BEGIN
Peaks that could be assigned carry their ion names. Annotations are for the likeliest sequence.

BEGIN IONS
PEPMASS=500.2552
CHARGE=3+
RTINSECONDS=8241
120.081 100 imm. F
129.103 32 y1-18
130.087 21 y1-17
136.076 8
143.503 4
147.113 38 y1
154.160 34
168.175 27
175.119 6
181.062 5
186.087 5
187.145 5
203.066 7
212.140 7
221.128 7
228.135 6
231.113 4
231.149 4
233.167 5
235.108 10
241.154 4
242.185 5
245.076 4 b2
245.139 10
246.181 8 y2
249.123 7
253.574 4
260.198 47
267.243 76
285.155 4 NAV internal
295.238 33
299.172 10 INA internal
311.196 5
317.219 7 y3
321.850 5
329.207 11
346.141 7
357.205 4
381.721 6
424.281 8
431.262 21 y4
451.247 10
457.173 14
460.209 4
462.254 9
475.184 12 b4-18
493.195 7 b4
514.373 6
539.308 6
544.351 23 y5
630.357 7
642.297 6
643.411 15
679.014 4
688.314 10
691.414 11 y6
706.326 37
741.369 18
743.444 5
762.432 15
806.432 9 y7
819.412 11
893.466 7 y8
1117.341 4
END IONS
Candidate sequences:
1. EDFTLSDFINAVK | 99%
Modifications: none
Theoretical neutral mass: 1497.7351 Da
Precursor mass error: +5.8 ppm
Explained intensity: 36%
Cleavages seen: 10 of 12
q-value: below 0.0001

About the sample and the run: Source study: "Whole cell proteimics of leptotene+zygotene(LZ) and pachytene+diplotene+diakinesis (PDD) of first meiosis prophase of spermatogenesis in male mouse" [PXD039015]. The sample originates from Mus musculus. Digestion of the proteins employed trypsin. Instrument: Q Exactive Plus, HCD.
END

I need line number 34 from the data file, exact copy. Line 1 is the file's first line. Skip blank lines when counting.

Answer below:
267.243 76